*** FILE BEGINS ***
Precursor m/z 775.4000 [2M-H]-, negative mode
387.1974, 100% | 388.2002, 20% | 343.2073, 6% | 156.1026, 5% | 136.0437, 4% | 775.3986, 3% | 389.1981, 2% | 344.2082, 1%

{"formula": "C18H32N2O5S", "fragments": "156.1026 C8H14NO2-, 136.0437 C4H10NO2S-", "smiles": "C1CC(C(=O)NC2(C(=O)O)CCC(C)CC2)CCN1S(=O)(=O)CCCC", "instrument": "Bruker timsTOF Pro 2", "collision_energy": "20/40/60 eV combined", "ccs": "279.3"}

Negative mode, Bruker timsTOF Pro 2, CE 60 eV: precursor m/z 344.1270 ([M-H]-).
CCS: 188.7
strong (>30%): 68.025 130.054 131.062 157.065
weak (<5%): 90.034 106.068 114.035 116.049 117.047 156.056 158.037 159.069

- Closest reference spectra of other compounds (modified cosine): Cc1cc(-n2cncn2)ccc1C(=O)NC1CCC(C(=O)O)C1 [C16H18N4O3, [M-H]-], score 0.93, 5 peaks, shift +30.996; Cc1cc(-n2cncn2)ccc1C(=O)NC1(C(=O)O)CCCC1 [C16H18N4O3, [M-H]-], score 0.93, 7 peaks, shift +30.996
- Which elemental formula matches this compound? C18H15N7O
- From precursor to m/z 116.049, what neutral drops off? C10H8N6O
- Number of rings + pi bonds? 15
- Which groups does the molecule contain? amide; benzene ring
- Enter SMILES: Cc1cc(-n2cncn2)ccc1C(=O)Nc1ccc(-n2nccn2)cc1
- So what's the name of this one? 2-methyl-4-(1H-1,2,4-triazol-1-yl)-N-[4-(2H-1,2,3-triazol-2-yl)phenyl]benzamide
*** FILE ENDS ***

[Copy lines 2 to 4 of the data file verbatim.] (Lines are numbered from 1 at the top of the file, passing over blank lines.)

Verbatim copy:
387.1974, 100% | 388.2002, 20% | 343.2073, 6% | 156.1026, 5% | 136.0437, 4% | 775.3986, 3% | 389.1981, 2% | 344.2082, 1%

{"formula": "C18H32N2O5S", "fragments": "156.1026 C8H14NO2-, 136.0437 C4H10NO2S-", "smiles": "C1CC(C(=O)NC2(C(=O)O)CCC(C)CC2)CCN1S(=O)(=O)CCCC", "instrument": "Bruker timsTOF Pro 2", "collision_energy": "20/40/60 eV combined", "ccs": "279.3"}

Negative mode, Bruker timsTOF Pro 2, CE 60 eV: precursor m/z 344.1270 ([M-H]-).